VICTORIA - The mayor of Oak Bay, British Columbia, gets dead deer alerts.
Nils Jensen barely has time to sit for a coffee when his phone pings and signals another tragic deer fatality in the suburban Victoria community known as the Tweed Curtain for its primarily elderly and refined population.
"I get regular updates," Jensen said, as he gestured to his cell phone. "There it is, the deer count, 38 so far."
That number of dead deer in Oak Bay in 2013 is a huge increase, Jensen said, considering there were zero reported deer deaths in 2008. But the number has been rising steadily over the years.
Oak Bay and several other British Columbia communities, including Invermere in southeastern B.C., plan to target growing urban deer populations in 2014 to prevent potentially hazardous human-deer interactions.
"Doing nothing is not an option because we can see the rising number of deer-human conflicts," Jensen said.
He said Oak Bay's deer management strategy includes public education, bylaw enforcement, including prohibitions on feeding deer, and more signs warning drivers to beware of deer on the streets but that residents can expect the launch of a deer cull sometime next year.
Gerry Taft, the mayor of Invermere, said his community is aiming to apply for a provincial government permit next year to launch its second deer cull because they attack dogs and are no longer wary of people.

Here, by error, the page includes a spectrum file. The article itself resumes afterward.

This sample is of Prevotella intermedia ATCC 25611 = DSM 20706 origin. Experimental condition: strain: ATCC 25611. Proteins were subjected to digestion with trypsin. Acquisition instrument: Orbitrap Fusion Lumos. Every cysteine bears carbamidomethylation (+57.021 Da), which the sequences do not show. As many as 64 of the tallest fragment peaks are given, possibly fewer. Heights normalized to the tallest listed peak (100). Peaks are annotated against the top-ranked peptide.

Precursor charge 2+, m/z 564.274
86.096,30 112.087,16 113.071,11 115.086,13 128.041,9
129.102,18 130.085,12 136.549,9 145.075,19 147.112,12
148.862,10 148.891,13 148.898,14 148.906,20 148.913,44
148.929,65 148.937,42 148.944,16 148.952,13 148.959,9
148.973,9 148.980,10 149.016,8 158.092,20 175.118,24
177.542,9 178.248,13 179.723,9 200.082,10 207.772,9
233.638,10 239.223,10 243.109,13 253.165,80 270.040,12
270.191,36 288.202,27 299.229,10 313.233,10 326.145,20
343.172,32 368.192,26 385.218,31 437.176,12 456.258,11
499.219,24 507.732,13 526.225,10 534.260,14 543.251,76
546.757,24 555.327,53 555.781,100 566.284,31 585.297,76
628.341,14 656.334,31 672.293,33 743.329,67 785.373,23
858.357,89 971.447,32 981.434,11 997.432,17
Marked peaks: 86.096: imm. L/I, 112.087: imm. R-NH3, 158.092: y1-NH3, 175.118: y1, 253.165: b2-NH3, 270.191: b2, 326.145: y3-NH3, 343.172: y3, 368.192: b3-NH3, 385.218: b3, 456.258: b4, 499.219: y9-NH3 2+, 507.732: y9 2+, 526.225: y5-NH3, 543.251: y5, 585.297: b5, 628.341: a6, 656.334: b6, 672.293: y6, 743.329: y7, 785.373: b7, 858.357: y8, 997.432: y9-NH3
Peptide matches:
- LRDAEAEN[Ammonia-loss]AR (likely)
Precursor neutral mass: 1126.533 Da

"The sheer number of deer is a concern for people," Taft said. "On garbage day, when we have curbside pickup, we have groups of deer walking down the street knocking over garbage cans and eating the garbage."
Jensen said he can recite numerous brutal and dangerous incidents involving deer in Oak Bay.
Police are regularly dispatched to shoot wounded deer after they've been hit by cars, and in one instance, officers were forced to put a deer out of its misery when the animal impaled itself trying to leap a fence.
"Some of them have died an excruciating death," Jensen said. "One of them had to be put down by an officer after essentially being completely cut open as it tried to vault a fence, unsuccessfully. This isn't an easy issue for anybody. It's complex. It's emotional."
Jensen said a grandfather reported a deer leaping over his grandson's head as the two sat in their backyard. The female deer was apparently fleeing the unwanted advances of a young buck.